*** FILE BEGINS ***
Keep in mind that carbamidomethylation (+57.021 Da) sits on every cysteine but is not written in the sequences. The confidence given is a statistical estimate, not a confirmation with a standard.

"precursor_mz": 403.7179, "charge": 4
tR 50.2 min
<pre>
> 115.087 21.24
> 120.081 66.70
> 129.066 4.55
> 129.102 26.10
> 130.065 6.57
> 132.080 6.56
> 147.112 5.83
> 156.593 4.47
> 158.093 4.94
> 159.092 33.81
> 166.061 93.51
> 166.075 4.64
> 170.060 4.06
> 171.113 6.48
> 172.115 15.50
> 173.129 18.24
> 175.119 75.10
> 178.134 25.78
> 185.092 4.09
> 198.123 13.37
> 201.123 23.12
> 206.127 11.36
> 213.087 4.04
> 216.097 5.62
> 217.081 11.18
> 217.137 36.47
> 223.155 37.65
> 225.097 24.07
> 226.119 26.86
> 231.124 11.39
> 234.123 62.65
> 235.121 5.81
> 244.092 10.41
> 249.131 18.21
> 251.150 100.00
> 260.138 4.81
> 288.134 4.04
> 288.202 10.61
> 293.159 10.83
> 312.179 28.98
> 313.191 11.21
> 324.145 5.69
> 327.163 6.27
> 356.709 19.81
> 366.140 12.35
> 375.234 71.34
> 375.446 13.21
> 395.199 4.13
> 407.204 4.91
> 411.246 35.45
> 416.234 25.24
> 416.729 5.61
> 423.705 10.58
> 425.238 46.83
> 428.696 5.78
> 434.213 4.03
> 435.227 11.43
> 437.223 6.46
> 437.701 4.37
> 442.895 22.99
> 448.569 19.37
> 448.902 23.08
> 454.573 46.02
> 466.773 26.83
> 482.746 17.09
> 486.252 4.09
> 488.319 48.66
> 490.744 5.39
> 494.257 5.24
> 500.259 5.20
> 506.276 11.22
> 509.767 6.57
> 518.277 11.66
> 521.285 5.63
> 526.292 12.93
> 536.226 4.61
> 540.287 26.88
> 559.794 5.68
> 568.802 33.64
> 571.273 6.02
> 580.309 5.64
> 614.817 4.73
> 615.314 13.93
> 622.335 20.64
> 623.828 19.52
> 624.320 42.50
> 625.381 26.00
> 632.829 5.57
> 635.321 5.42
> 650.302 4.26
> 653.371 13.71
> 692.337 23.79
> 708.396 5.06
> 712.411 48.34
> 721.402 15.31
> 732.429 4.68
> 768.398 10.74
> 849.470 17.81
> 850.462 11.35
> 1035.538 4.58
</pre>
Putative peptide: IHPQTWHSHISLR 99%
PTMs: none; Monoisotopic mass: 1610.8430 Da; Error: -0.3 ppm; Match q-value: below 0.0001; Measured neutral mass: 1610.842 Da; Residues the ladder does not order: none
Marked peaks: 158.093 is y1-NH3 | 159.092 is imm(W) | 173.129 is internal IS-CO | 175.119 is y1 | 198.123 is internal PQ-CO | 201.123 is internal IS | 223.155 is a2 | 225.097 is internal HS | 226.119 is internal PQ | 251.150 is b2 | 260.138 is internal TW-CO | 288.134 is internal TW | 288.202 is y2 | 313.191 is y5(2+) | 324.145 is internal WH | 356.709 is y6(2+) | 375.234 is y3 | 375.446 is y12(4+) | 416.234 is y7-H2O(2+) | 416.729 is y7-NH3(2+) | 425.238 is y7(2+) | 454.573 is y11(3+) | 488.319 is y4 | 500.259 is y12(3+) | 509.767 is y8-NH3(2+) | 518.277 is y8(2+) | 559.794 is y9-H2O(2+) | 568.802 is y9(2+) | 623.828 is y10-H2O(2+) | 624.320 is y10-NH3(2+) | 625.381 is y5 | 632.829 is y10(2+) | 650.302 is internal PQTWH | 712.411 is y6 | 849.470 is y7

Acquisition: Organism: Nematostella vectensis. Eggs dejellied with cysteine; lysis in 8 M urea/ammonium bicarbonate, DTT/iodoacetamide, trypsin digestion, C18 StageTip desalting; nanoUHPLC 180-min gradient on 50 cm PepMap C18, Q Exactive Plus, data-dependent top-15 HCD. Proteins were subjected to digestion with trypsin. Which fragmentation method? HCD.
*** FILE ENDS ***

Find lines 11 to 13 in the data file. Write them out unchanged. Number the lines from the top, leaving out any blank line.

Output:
> 147.112 5.83
> 156.593 4.47
> 158.093 4.94